Trojan Presents: Classic Reggae - The Soundtrack To Jamaica

Jamaican Ska - Byron Lee & The Dragonaires
007 (Shanty Town) - Desmond Dekker
Rudy, A Message To You - Dandy
Train To Skaville - The Ethiopians
Return Of Django - The Upsetters
Israelites - Desmond Dekker & The Aces
Liquidator - Harry J Allstars
Red Red Wine - Tony Tribe
Long Shot Kick De Bucket - The Pioneers
Wonderful World, Beautiful People - Jimmy Cliff
Monkey Man - The Maytals
Skinhead Moonstomp - Symarip
Young Gifted And Black - Bob & Marcia
Rivers Of Babylon  - The Melodians
54 - 46 That's My Number - The Maytals
You Can Get It If You Really Want - Desmond Dekker
Double Barrel - Dave Barker, Ansell Collins
Small Axe - Bob Marley & The Wailers
Black And White - Greyhound
Rain - Bruce Ruffin
Trench Town Rock - Bob Marley & The Wailers
Let Your Yeah Be Yeah - The Pioneers
Help Me Make It Through The Night - John Holt
Everything I Own - Ken Boothe
Hurt So Good  - Susan Cadogan
Sideshow - Barry Biggs
Ire Feelings (Skanga) - Rupie Edwards
Cokane In My Brain - Dillinger
Uptown Top Ranking - Althea & Donna
Money In My Pocket - Dennis Brown
Silly Games - Janet Kay
Ok Fred - Errol Dunkley
Pass The Dutchie - Musical Youth
Girlie Girlie - Sophia George
I Wanna Wake Up With You - Boris Gardiner
Give A Little Love - Aswad
Twist And Shout - Chaka Demus & Pliers
Boom Shack-A-Lak - Apache Indian
Compliments On Your Kiss - Brian/Tony Gold, Red Dragon
Dancehall Queen - Beenie Man

To many outside the Caribbean, Jamaican music has long been associated with the best of summer: clear blue skies, warmed up weather, palm trees swaying in the sun and beautiful sandy beaches. But while there is of course nothing intrinsically wrong with such an idyllic image, it does paint a very one-dimensional picture. Indeed, as most fans of Ska, Rock Steady, Dub, Dancehall and Ragga will attest, Jamaican music is not just surprisingly varied; it is as multi-seasonal as Pop, R&B or Rock.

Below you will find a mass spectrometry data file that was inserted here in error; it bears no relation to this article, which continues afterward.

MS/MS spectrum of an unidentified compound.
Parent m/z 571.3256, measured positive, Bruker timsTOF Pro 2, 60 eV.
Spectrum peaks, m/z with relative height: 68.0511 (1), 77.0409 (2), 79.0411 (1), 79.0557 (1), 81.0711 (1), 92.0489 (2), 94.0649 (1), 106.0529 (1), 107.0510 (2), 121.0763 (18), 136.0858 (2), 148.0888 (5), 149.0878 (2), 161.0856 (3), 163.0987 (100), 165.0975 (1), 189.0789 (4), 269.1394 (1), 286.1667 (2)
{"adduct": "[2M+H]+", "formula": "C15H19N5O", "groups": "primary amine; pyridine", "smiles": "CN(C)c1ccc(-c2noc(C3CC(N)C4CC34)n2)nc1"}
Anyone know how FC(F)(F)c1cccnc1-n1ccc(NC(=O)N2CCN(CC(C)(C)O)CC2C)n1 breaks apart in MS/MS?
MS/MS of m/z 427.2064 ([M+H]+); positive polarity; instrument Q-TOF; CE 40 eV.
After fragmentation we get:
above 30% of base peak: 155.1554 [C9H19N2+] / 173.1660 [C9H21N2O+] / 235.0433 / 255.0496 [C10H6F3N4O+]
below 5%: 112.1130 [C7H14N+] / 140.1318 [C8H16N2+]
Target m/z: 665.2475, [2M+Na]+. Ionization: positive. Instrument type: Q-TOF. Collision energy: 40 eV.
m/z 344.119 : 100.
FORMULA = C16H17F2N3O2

Look just below the surface and without too much trouble there can be found a Jamaican-produced record to suit any mood or weather condition. And while the island's music is universally suited to dancing, it also has its less frivolous moments. Of course there can be no contesting that Ska is guaranteed to make a party swing, Rocksteady and Lovers Rock are perfect for smooching, and Roots and Dub are ideal mood capturers, but in truth there is so much more to each of these styles.